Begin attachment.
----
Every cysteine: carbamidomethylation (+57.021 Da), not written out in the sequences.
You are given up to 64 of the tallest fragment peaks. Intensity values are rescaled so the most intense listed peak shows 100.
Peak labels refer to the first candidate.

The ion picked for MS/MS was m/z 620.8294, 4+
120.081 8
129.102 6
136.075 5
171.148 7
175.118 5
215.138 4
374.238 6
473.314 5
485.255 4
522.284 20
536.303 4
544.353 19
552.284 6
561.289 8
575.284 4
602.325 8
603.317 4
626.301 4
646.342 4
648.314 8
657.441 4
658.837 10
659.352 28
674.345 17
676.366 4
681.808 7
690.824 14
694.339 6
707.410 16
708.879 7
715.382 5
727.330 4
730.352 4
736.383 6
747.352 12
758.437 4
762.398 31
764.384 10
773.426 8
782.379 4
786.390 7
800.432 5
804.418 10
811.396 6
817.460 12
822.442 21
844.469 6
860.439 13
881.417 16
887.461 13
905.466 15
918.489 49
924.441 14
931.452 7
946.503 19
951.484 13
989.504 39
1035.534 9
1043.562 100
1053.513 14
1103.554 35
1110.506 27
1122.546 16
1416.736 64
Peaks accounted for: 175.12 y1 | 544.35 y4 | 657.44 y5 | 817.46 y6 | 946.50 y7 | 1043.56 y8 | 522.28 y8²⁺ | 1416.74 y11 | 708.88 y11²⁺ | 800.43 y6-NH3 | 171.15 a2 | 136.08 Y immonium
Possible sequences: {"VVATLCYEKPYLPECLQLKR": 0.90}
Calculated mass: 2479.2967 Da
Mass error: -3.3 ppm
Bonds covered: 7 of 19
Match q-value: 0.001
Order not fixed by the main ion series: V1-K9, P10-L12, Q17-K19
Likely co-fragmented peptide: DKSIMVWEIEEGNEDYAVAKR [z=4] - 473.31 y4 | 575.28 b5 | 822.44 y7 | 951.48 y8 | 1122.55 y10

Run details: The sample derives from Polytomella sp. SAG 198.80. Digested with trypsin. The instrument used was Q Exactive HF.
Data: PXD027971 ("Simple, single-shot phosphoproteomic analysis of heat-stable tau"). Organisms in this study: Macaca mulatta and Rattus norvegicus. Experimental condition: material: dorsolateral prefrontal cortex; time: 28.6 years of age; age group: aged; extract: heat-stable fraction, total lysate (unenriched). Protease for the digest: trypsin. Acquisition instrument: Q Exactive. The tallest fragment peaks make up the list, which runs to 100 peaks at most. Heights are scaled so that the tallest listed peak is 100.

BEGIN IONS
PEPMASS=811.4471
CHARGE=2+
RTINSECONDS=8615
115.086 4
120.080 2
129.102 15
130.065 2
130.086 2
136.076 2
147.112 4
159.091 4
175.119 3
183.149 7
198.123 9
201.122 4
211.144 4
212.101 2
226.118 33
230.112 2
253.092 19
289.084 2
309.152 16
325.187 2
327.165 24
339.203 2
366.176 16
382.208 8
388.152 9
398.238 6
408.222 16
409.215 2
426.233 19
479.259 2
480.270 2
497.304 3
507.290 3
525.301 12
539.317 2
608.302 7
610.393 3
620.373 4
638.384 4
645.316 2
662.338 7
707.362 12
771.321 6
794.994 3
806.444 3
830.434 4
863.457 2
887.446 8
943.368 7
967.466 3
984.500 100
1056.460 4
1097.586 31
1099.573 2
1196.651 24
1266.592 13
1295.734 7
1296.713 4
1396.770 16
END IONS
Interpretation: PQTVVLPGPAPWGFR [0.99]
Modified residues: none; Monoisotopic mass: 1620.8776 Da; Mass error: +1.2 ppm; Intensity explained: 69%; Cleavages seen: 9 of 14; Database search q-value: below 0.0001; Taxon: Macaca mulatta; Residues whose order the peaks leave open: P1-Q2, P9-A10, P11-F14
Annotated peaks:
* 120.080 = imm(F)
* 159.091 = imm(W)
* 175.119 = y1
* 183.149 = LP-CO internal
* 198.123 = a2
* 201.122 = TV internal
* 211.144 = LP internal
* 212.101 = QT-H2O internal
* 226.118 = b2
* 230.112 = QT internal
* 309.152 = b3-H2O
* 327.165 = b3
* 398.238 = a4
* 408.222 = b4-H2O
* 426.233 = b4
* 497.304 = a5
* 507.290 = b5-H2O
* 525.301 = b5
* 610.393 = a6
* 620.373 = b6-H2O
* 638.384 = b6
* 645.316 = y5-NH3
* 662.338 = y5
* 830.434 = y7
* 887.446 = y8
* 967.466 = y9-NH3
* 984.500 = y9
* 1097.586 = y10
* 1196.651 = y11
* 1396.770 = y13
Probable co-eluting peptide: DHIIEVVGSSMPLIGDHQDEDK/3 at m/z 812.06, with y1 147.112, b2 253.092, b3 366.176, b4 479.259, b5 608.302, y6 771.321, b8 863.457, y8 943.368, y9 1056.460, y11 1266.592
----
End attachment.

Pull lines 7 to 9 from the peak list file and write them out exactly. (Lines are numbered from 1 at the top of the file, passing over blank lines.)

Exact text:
136.075 5
171.148 7
175.118 5